Robert Dick Wilson’s talk “Is the Higher Criticism Scholarly?” (part 2 of transcript)

The Bible and Archaeology (3/5)

For many more archaeological evidences in support of the Bible, see Archaeology and the Bible . (There are some great posts on this too at the bottom of this post.)

Robert Dick Wilson at the Grove City Bible Conference in 1909.

IS THE HIGHER CRITICISM SCHOLARLY?Clearly attested facts showing that thedestructive “assured results of modern scholarship” are indefensible

By Robert Dick Wilson, Ph.D., D.D.

Professor of Semitic Philology in Princeton Theological Seminary[Originally Published in 1922] 

Age-long Correspondence in the Chronology of the Bible and Profane history

Having found, then, that writing and the Hebrew language were in existence long before the time of Moses, we turn next to the documents of the Old testament which purport to give a history, more or less connected, of the period from Abraham (circa 2000 B. C.) to Darius II (circa 400 B. C.), in order to find out, if possible, whether the general scheme of chronology and geography presented to us in the Hebrew records corresponds with what we can learn from other documents of the same period. And here we find, first, that the nations mentioned in the Scriptures as having flourished at one time or another are exactly the same as those that profane history reveals to us. Thus in the period from Abraham to David we find in both Biblical and profane sources that Egypt is recognized as already in 2000 B. C. a great and predominant power, and that she continued to the time of Solomon to be looked upon as the great enemy of the Israelites. In the same period, we see Elam and Babylon occupying the first place in the far East, and the Hittites, Amorites, Canaanites, Sidonians, Moabites, Edomites, and Damascus in the intervening section, the “debatable ground” between Egypt and Babylon.

In the next period, from 1000 to 625 B. C., Assyria has become the chief power among the nations in the neighborhood of Palestine, with Babylon of only secondary importance. Egypt has lost the first rank and is at times subject to Cush or dominated by Assyria. Media appears on the scene, but as a subject of Assyria. Between the Euphrates and Egypt, the Hittites are prominent in the earlier part, and next to them Hamath, Damascus, Tyre, Ammon, Moab, and Edom. Further, the distinction between Samaria and Judah is clearly recognized in the monuments.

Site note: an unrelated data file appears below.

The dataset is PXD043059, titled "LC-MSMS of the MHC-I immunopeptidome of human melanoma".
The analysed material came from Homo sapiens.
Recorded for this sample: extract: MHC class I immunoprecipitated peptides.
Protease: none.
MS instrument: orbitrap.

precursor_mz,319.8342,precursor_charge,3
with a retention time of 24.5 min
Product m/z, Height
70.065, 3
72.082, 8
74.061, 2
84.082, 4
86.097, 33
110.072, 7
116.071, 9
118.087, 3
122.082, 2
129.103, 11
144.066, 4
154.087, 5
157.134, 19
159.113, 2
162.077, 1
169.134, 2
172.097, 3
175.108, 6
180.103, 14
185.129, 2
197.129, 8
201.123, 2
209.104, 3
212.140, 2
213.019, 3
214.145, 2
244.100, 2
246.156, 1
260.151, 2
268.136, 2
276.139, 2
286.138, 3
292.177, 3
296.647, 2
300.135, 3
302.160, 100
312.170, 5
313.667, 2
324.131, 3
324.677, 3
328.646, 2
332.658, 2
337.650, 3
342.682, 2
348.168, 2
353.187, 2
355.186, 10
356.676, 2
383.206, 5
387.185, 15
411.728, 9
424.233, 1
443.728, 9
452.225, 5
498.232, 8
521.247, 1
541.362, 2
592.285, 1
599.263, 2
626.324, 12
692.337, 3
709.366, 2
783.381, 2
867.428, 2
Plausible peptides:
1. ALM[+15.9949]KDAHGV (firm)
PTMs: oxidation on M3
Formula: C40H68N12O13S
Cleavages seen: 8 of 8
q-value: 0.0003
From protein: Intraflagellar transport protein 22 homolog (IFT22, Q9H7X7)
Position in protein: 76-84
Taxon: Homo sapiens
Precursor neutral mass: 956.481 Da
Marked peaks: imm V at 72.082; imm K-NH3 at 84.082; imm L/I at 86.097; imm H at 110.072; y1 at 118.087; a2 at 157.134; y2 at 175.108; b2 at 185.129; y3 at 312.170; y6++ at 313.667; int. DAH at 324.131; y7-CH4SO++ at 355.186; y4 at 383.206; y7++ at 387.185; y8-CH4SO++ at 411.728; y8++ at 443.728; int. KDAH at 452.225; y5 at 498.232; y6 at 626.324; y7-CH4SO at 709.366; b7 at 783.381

In the last period, from 625 to 400 B. C., Babylon has become the leading power until its hegemony is taken over by Persia under Cyrus. Egypt as a world power disappears from history with the conquests by Nebuchadnezzar and Cambyses. The Hittites, Damascus, Hamath, Israel, Judah, and all the tribes and cities between Babylon and Egypt have ceased to exist as independent powers.

A Foundation for Reliance

Now, into this framework of world history, the history of Israel fits exactly. The bible records in succession the relations of Israel with Babylon, Elam, Egypt, Hittites, Assyrians, Babylonians, and Persians; and the smaller nations, or powers, appear in their proper relation to these successively great powers. These are facts that cannot be denied and they afford a foundation for reliance upon the statements of the biblical documents.

Correct Order and Character of the Kings

This foundation is strengthened when we observe that the kings of these various countries whose names are mentioned in the Old Testament are all named in the order and in the synchronism required by the documents of the kings themselves. Thus, Chedorlaomer, possibly, and certainly Hammurapi (the Amraphel of Genesis 14) and Arioch lived at about 2000 B. C.; Sishack, Zerah, So, Tirhakeh, Necho, and Hophra, kings of Assyria; Merodach-Baladan, Nebuchadnezzar, Evil-Merodach and Belshazzar, kings of Babylon; and Cyrus, Darius, Xerxes and Artaxerxes, kings of Persia, all appear in the Scriptures in their correct order as attested by their own records, or by other contemporaneous evidence. The same is true, also, of the kings of Damascus, Tyre, and Moab.